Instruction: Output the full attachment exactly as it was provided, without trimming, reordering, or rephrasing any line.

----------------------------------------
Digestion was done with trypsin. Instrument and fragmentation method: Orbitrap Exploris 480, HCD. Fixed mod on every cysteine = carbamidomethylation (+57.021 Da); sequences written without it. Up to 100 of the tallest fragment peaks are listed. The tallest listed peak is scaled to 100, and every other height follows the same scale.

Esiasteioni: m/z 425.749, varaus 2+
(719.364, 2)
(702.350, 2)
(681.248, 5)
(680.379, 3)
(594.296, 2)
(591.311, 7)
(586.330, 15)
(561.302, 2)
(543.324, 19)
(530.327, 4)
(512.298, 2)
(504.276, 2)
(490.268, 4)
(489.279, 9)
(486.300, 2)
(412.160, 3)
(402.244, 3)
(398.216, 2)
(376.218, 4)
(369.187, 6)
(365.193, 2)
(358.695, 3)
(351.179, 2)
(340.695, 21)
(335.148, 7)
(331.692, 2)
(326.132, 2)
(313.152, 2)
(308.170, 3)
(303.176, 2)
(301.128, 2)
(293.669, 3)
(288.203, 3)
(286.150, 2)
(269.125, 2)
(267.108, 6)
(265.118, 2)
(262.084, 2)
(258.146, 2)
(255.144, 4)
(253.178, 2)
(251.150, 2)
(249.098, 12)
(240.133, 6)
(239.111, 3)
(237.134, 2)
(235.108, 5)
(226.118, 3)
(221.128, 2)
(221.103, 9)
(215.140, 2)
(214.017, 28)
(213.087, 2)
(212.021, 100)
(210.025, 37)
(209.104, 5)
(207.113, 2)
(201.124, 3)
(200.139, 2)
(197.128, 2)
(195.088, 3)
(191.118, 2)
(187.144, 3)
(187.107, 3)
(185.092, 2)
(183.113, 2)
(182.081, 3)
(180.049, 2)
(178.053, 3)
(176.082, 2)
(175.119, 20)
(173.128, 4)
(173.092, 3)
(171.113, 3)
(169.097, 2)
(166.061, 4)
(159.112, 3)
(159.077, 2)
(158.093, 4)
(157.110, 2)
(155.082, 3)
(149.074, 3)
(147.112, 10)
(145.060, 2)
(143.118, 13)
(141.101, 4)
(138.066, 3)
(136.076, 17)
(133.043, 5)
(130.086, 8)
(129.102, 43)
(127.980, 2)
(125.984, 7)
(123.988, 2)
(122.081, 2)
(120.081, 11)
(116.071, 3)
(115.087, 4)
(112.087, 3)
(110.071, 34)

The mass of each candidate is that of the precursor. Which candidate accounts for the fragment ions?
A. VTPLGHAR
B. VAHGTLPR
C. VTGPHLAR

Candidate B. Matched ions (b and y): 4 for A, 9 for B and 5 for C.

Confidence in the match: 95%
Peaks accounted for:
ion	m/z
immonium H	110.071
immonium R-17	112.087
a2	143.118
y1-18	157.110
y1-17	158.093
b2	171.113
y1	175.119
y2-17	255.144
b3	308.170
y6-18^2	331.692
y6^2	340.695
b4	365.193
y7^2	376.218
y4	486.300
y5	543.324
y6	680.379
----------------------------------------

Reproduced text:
Digestion was done with trypsin. Instrument and fragmentation method: Orbitrap Exploris 480, HCD. Fixed mod on every cysteine = carbamidomethylation (+57.021 Da); sequences written without it. Up to 100 of the tallest fragment peaks are listed. The tallest listed peak is scaled to 100, and every other height follows the same scale.

Esiasteioni: m/z 425.749, varaus 2+
(719.364, 2)
(702.350, 2)
(681.248, 5)
(680.379, 3)
(594.296, 2)
(591.311, 7)
(586.330, 15)
(561.302, 2)
(543.324, 19)
(530.327, 4)
(512.298, 2)
(504.276, 2)
(490.268, 4)
(489.279, 9)
(486.300, 2)
(412.160, 3)
(402.244, 3)
(398.216, 2)
(376.218, 4)
(369.187, 6)
(365.193, 2)
(358.695, 3)
(351.179, 2)
(340.695, 21)
(335.148, 7)
(331.692, 2)
(326.132, 2)
(313.152, 2)
(308.170, 3)
(303.176, 2)
(301.128, 2)
(293.669, 3)
(288.203, 3)
(286.150, 2)
(269.125, 2)
(267.108, 6)
(265.118, 2)
(262.084, 2)
(258.146, 2)
(255.144, 4)
(253.178, 2)
(251.150, 2)
(249.098, 12)
(240.133, 6)
(239.111, 3)
(237.134, 2)
(235.108, 5)
(226.118, 3)
(221.128, 2)
(221.103, 9)
(215.140, 2)
(214.017, 28)
(213.087, 2)
(212.021, 100)
(210.025, 37)
(209.104, 5)
(207.113, 2)
(201.124, 3)
(200.139, 2)
(197.128, 2)
(195.088, 3)
(191.118, 2)
(187.144, 3)
(187.107, 3)
(185.092, 2)
(183.113, 2)
(182.081, 3)
(180.049, 2)
(178.053, 3)
(176.082, 2)
(175.119, 20)
(173.128, 4)
(173.092, 3)
(171.113, 3)
(169.097, 2)
(166.061, 4)
(159.112, 3)
(159.077, 2)
(158.093, 4)
(157.110, 2)
(155.082, 3)
(149.074, 3)
(147.112, 10)
(145.060, 2)
(143.118, 13)
(141.101, 4)
(138.066, 3)
(136.076, 17)
(133.043, 5)
(130.086, 8)
(129.102, 43)
(127.980, 2)
(125.984, 7)
(123.988, 2)
(122.081, 2)
(120.081, 11)
(116.071, 3)
(115.087, 4)
(112.087, 3)
(110.071, 34)

The mass of each candidate is that of the precursor. Which candidate accounts for the fragment ions?
A. VTPLGHAR
B. VAHGTLPR
C. VTGPHLAR

Candidate B. Matched ions (b and y): 4 for A, 9 for B and 5 for C.

Confidence in the match: 95%
Peaks accounted for:
ion	m/z
immonium H	110.071
immonium R-17	112.087
a2	143.118
y1-18	157.110
y1-17	158.093
b2	171.113
y1	175.119
y2-17	255.144
b3	308.170
y6-18^2	331.692
y6^2	340.695
b4	365.193
y7^2	376.218
y4	486.300
y5	543.324
y6	680.379